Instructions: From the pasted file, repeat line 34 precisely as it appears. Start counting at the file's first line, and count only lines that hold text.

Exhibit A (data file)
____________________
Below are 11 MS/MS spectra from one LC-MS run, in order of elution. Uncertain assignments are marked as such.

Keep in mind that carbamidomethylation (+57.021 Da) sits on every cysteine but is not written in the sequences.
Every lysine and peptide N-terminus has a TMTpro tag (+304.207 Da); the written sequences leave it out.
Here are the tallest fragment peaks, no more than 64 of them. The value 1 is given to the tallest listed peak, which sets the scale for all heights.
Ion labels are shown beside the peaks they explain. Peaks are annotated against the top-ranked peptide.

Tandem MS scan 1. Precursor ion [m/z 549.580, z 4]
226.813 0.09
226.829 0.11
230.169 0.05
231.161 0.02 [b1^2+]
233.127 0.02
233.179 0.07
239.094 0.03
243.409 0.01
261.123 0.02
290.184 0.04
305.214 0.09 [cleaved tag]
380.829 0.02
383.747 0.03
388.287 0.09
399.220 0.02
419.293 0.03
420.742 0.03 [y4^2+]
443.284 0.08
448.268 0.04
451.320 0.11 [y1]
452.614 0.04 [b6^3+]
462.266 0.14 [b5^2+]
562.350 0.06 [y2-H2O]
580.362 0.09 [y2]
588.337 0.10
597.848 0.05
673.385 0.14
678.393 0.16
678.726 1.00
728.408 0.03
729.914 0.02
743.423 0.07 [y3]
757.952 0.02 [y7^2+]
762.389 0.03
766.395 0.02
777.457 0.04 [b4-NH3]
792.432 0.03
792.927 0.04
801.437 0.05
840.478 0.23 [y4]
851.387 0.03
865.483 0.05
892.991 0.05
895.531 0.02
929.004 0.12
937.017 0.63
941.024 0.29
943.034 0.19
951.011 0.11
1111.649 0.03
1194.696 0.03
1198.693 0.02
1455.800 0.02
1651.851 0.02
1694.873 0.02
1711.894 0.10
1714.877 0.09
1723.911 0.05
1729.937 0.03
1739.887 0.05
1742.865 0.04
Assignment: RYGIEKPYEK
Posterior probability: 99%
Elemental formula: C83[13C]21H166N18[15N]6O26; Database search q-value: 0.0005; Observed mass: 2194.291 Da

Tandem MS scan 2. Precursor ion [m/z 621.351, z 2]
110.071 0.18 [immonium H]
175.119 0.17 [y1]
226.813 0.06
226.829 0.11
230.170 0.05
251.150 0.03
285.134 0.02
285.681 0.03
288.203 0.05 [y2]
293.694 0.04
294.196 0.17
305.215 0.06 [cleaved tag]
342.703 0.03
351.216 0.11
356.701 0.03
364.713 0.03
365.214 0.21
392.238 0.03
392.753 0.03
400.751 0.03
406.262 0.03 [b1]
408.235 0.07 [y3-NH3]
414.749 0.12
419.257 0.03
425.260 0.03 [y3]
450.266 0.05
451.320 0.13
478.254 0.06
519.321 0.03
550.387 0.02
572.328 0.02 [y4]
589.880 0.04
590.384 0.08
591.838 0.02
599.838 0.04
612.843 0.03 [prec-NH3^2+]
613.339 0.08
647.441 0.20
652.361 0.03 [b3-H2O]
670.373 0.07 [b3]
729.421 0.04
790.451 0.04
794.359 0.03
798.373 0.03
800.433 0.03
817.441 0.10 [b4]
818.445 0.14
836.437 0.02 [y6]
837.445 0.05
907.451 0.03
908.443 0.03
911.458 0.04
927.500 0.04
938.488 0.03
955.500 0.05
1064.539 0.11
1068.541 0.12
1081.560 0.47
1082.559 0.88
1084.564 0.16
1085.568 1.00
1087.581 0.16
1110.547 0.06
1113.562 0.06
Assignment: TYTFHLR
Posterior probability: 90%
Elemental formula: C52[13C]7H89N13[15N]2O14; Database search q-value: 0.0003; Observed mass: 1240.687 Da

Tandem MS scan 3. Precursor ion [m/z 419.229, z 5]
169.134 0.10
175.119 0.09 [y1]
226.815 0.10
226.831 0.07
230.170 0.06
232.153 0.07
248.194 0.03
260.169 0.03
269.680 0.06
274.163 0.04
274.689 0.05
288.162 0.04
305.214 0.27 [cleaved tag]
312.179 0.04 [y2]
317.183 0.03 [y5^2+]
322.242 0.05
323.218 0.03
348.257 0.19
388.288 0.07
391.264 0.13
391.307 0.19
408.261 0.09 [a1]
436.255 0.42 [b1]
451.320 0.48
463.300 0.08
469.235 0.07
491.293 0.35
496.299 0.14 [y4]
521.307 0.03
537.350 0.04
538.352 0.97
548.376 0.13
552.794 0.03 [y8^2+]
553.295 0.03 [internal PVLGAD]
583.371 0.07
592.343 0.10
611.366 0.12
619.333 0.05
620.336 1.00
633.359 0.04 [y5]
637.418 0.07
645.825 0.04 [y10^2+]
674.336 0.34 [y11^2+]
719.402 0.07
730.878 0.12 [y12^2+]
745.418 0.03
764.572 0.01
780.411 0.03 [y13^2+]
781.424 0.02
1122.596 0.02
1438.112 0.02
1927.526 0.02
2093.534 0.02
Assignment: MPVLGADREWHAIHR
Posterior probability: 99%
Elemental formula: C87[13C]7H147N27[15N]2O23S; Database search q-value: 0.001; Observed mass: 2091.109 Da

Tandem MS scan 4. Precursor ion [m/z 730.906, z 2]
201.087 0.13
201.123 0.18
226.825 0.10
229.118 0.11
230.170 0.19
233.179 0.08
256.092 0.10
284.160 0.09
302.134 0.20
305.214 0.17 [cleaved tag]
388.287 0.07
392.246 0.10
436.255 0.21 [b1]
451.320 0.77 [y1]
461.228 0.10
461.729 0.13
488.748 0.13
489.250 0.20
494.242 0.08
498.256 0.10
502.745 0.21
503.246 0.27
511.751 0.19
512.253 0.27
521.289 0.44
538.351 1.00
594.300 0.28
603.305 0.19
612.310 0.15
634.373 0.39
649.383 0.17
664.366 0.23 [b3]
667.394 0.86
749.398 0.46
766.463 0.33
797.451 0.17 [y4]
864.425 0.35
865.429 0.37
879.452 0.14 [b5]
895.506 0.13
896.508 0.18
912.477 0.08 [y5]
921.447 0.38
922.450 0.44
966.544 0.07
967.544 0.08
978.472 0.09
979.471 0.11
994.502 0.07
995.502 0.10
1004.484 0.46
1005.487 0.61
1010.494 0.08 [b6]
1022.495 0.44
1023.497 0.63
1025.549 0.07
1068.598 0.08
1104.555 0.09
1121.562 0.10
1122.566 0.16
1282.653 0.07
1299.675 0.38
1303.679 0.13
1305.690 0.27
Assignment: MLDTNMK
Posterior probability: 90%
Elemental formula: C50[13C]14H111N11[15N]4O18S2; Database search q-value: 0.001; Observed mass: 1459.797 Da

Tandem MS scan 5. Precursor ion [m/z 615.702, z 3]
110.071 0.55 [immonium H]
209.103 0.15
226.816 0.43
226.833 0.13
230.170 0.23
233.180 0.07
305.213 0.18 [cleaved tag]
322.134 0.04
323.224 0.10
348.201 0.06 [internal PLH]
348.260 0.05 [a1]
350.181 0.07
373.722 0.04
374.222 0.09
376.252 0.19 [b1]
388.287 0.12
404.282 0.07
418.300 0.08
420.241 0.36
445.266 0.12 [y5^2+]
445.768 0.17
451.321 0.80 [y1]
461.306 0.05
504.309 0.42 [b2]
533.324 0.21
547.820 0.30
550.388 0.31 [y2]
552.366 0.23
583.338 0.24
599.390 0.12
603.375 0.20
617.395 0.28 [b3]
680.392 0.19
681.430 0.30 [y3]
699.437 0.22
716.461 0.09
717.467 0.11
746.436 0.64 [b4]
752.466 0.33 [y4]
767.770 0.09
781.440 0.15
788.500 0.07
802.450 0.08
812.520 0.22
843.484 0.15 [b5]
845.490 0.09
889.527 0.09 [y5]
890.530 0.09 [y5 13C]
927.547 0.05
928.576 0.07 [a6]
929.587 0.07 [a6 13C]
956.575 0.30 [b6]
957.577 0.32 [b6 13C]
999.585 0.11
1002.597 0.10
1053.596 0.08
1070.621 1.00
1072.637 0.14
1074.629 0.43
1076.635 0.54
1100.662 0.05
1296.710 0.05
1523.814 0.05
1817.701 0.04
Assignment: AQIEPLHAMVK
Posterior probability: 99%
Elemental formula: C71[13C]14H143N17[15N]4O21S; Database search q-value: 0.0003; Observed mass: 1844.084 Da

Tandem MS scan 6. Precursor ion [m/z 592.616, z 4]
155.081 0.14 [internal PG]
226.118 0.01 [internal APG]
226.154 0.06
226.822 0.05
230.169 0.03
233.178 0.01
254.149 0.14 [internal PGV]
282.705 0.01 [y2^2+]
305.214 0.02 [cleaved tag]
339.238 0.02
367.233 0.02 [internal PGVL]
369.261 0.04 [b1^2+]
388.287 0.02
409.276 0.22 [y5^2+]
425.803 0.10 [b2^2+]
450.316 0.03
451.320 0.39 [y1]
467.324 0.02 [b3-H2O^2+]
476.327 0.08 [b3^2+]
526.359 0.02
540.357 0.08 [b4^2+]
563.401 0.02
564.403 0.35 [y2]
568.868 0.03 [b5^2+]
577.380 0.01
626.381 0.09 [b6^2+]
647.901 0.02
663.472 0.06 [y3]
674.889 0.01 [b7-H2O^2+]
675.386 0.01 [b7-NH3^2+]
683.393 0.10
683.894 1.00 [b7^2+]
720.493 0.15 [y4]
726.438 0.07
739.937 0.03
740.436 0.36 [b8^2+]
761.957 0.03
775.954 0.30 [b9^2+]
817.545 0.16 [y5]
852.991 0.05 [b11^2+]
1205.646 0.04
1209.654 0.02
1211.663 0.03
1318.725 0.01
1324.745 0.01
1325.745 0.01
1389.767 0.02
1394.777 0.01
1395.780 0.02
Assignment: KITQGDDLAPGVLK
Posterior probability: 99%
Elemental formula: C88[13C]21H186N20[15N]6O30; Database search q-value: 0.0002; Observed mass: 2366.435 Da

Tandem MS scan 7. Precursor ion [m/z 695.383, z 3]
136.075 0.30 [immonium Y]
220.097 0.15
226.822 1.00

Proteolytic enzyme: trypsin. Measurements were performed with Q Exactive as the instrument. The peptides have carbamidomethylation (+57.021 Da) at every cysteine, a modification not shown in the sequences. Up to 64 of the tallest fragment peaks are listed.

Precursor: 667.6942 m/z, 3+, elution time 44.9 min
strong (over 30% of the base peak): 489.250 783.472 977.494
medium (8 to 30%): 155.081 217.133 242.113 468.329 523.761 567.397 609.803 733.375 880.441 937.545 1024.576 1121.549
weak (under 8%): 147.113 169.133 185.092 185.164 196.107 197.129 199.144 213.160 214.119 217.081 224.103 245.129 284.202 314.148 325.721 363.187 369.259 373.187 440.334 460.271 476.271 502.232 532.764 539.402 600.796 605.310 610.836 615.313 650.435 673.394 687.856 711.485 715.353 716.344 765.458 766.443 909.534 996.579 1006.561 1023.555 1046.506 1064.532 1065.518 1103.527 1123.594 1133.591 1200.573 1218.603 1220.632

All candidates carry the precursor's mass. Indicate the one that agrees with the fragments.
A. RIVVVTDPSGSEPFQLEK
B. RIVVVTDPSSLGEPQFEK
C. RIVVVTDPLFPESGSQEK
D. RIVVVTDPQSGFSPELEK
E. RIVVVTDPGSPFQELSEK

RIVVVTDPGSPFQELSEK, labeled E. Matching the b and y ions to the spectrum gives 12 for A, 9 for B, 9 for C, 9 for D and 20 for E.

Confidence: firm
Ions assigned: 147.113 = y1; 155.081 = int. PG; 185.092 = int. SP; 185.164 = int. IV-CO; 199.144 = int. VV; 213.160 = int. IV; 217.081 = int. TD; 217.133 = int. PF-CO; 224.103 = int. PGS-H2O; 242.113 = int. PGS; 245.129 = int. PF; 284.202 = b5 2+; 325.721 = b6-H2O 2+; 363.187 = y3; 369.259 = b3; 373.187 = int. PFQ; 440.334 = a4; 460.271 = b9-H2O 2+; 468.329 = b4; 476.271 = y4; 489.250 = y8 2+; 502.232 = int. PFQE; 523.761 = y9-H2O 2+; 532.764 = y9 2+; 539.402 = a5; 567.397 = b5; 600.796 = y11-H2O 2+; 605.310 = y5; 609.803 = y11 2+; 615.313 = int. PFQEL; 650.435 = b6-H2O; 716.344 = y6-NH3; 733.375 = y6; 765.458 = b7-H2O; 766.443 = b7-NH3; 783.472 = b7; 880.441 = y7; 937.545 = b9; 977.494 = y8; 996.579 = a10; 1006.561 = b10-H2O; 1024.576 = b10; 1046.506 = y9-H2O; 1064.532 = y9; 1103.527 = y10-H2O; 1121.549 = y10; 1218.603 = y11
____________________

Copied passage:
678.393 0.16